Monday, July 23, 2018

A Symbol Of Hope And Pain

Kashmiri artist Insha Manzoor's installation at Fort Kochi takes inspiration from the fishermen of the backwaters

By Shevlin Sebastian

As the visitor stepped into the first-floor hall at the Pepper House at Fort Kochi, he was immediately struck by the installation placed in the middle. It was shaped like a large barrel, with pieces of fluffy cloth surrounding it. It looked like snowflakes, but it was actually a fishing net.

The other materials used included floaters, translucent fabric as well as fishing hooks. Within the installation, there was a boat in multi-coloured sheaves of cloth.

High up, the ceiling had blue lights. It gave off a feeling of tranquility and apprehension at the same time.

The 30' x 10' installation is called 'Trapped, not defeated'. “This is a symbol of my own psyche,” says the Kashmiri artist Insha Manzoor. “I feel trapped by the memories and emotions and the conflicts which are taking place in Kashmir.”

Asked why she tied up the net in knots, at different places Insha says. “When we go to sacred places in India, people tie knots with thread and fabrics on the windows of the holy structure. My mother also used to put a knot in her saree. It is a symbolic sign of wishes that have not been fulfilled. So, the knot is a symbol of hope, as well as pain.”

As people gaze at the work, soft meditative music can be heard on the sound system. Soon, the clear voice of Insha can be heard as she recites a poem:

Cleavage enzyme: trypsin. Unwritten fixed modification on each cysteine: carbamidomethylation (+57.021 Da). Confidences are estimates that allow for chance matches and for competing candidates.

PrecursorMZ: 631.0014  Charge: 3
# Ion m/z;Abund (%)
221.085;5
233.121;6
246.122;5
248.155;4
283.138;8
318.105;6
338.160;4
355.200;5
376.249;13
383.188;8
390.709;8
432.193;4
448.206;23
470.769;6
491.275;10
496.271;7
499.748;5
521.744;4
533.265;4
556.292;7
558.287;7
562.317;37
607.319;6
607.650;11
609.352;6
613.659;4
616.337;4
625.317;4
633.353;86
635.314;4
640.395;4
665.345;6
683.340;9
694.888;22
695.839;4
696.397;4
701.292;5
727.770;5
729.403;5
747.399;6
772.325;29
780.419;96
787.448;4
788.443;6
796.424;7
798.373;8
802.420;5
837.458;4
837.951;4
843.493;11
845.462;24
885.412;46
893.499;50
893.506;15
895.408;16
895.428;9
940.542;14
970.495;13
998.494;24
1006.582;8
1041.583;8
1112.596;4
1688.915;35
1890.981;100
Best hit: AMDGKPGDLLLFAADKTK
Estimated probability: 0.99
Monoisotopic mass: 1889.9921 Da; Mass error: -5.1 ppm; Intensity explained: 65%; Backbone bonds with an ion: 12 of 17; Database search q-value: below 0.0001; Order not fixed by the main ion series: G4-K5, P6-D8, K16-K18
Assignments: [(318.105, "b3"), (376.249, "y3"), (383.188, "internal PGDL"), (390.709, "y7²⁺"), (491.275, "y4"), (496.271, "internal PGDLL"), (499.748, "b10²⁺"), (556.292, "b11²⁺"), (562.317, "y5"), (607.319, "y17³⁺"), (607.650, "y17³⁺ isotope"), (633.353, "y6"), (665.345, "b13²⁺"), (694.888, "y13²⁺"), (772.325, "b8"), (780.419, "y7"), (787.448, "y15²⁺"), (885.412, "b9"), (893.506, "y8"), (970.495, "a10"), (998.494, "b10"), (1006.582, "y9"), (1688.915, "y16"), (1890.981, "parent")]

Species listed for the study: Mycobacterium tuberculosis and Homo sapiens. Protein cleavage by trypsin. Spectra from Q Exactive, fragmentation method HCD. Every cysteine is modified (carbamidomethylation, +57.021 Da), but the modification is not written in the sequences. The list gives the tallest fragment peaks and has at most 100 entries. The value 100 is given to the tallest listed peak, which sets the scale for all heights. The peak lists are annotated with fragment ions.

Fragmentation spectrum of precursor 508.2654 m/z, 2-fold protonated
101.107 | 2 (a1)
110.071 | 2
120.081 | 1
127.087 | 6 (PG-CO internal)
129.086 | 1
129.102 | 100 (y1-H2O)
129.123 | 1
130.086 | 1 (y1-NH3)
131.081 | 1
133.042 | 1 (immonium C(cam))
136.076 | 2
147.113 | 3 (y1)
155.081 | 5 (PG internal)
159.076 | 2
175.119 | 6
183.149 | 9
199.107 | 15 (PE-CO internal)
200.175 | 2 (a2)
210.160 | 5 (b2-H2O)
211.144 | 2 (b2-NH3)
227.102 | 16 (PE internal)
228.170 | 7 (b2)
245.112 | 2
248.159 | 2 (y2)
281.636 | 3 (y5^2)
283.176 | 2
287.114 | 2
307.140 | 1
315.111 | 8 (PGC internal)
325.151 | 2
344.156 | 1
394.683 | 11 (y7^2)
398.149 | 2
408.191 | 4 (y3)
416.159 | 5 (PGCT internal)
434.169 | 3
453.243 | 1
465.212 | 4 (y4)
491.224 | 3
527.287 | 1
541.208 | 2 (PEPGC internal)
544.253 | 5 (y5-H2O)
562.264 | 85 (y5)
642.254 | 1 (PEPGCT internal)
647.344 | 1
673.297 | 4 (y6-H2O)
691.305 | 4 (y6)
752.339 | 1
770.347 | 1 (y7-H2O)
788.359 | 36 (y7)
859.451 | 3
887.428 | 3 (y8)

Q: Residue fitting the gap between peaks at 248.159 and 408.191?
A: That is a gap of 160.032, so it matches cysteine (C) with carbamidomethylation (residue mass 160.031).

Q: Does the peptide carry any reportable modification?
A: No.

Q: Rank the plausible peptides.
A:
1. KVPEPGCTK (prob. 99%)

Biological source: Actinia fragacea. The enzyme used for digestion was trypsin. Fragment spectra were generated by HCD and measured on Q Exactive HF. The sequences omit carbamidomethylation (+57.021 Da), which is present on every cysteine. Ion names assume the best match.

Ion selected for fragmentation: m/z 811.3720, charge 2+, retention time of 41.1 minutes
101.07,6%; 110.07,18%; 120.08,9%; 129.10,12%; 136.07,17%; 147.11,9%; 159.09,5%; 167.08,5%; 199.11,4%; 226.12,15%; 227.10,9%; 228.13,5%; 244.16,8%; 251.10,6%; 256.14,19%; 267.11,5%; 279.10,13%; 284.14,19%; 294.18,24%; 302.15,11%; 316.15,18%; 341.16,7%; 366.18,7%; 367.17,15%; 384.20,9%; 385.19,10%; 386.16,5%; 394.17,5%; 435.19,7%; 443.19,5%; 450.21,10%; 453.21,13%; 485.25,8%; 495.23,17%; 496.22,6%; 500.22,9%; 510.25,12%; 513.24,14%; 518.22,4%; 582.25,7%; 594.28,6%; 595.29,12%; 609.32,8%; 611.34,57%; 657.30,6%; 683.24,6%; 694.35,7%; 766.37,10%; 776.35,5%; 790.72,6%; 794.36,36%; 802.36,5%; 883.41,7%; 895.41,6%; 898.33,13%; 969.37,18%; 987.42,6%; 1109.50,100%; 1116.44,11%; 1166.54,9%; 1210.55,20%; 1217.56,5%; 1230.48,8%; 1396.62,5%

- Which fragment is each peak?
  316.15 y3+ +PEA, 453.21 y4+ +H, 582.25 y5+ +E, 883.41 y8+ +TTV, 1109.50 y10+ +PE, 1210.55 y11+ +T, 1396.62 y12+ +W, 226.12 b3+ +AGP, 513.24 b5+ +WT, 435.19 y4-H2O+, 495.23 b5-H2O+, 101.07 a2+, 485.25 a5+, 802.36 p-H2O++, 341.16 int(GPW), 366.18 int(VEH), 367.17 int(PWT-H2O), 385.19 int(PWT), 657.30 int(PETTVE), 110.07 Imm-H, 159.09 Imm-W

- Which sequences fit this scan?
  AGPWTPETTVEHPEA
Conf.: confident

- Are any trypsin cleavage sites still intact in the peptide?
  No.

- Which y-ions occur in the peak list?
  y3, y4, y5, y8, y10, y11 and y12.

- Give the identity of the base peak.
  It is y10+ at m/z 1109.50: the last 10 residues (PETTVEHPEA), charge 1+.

'There’s a light that shines in the darkness.
There’s a destiny waiting at the end of the road.
There’s meaning in the middle of this emptiness.
There’s a reason you’ve been asked to carry this heavy load.'

This is a poem written by the American poet Justin Farley,” says Insha, who also recited a few lines from the great Persian poet's Rumi's book of poems, 'Masnavi 1'.

Insha did not have to go far to seek inspiration for her work. Serving a one-month residency given by the Kochi Muziris Biennale, Insha would come to her studio on the first floor of Pepper House. When she gazed out of the window every morning and evening, she would see the fishermen do their work in small boats in the backwaters.

It made me feel nostalgic as I remembered the shikharas (houseboats) on Dal Lake [in Srinagar]. Boats, for me, are a metaphor about the journey of life,” she says.

Even as the 26-year-old is adept at making installations, Insha also works in mixed media, acrylic, fabric, textiles, threads, and beads. She also makes videos on different subjects. “My themes reveal a desire for hope and a world without conflict,” she says.

And she is a precocious talent. At age 13, Insha, who is originally from Mattan in Anantnag district, held her first exhibition. Thus far, she has held numerous solo and group exhibitions. She has done a four-year course in Fine Arts from the Institute of Music and Fine Arts, Jammu University.

Insha also did a two-year Master’s degree of Fine Arts (Painting) at Visva-Bharati University at Santiniketan. “It was while staying there I came across many international artists and their works,” says Insha. “It was an eye-opener for me.” At present, Insha is doing a Double-Master’s degree in painting at the Royal College of Art London. She got entry by availing of a career development loan from JK Bank as well as a grant of Rs 20 lakh from the Kashmir government.

Meanwhile, at Kochi, when she would tell people that she is from Kashmir, their eyes would widen in wonder. “They told me that Kashmir is a paradise on earth, and I would agree,” says Insha. “Then they asked me about the problems that are taking place and I would talk about that. It was heartening that many showed empathy for our difficulties.” 

(Sunday Magazine, The New Indian Express, South India and Delhi)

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